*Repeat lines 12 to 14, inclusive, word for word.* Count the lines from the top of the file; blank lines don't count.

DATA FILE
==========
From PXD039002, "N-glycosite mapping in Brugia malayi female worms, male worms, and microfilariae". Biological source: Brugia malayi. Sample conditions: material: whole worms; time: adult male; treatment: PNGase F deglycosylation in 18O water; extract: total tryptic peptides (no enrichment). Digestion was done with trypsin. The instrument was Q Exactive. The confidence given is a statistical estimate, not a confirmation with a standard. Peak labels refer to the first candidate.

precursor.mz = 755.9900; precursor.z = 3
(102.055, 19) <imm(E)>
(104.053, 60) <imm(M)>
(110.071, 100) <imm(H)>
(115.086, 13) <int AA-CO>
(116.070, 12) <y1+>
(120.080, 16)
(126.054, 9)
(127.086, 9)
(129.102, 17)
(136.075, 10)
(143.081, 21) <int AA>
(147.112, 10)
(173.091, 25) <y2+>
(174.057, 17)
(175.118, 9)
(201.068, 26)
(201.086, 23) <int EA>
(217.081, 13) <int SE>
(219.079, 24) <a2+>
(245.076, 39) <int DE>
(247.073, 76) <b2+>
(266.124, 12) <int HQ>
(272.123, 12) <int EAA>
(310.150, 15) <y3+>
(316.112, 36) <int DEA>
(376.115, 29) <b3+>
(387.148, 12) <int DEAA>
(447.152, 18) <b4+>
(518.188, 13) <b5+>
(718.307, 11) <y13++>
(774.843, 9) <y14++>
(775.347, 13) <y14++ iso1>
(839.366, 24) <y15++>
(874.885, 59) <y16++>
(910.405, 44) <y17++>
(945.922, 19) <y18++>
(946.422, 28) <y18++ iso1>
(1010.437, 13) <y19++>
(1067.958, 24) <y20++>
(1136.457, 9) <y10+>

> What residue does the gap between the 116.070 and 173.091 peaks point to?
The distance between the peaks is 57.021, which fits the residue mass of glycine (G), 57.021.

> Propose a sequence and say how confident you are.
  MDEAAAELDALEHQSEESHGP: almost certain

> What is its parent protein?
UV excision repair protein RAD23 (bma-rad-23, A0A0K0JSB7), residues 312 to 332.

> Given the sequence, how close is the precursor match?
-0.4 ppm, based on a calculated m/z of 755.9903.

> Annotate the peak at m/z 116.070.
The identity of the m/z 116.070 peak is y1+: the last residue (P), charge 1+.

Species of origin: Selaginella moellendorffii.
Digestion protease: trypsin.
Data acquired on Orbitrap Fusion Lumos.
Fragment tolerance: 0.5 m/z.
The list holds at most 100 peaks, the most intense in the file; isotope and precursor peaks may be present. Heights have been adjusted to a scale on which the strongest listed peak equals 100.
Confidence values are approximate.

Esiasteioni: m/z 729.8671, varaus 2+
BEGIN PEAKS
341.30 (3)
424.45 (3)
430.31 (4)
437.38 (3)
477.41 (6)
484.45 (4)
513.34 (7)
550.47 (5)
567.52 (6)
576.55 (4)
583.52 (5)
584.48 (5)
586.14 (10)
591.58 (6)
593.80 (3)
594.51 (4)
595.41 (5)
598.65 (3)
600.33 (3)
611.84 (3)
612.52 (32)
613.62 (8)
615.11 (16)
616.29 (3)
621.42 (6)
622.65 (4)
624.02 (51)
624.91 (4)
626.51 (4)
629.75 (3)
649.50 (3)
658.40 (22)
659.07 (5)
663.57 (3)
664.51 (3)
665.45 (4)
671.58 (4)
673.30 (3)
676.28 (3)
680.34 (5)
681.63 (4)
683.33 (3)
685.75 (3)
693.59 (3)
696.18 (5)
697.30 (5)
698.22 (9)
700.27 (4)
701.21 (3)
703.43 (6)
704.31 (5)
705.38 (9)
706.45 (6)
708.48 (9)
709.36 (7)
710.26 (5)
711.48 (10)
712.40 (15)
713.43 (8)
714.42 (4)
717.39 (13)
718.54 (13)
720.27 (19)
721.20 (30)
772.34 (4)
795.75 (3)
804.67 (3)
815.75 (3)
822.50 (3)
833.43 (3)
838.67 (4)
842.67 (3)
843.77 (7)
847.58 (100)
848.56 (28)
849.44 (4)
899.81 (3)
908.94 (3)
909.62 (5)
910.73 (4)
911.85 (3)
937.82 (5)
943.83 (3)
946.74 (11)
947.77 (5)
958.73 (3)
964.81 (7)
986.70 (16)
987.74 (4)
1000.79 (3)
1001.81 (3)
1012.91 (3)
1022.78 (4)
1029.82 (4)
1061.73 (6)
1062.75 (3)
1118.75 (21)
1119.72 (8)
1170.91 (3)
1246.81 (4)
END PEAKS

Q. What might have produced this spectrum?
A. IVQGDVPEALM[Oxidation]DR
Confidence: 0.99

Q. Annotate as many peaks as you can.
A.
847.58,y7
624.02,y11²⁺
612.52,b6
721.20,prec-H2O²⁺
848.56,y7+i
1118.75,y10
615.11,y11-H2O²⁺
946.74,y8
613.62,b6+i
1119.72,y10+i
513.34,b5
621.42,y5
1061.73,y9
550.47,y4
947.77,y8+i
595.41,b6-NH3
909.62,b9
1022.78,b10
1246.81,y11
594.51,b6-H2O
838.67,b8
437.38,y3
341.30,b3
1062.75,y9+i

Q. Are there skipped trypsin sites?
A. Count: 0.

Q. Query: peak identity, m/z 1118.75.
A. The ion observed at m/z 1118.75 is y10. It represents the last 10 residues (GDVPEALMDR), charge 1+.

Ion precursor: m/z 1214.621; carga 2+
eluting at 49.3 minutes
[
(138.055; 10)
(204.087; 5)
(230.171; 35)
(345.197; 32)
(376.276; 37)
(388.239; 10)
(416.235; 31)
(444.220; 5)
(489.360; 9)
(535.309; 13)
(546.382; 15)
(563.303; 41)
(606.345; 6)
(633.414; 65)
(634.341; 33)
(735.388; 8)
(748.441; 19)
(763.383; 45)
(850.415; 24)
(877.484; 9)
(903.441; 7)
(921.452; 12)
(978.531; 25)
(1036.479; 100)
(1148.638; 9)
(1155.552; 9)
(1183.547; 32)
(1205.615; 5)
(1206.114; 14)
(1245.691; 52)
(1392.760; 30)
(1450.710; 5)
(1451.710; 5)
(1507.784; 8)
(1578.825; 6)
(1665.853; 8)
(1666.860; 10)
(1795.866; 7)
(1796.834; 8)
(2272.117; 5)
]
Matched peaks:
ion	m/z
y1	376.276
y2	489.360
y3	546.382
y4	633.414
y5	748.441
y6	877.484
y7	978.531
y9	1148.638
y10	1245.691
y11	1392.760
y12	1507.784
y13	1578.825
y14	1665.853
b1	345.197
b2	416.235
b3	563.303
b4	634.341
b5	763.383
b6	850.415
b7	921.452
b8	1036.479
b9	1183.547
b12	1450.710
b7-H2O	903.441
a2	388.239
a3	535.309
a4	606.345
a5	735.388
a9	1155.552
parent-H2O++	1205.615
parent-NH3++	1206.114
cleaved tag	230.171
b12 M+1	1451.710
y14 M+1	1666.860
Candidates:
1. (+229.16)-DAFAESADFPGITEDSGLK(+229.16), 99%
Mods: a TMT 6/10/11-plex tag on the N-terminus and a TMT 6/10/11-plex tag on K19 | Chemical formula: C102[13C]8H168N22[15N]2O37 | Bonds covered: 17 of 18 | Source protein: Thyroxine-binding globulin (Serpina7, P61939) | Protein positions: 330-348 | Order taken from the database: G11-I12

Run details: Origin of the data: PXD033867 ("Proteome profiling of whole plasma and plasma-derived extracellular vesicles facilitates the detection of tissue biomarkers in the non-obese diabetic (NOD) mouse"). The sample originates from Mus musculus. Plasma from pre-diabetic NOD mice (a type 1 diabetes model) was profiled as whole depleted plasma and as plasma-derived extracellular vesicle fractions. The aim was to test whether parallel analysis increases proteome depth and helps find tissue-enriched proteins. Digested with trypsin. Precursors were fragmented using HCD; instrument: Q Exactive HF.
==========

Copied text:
(136.075, 10)
(143.081, 21) <int AA>
(147.112, 10)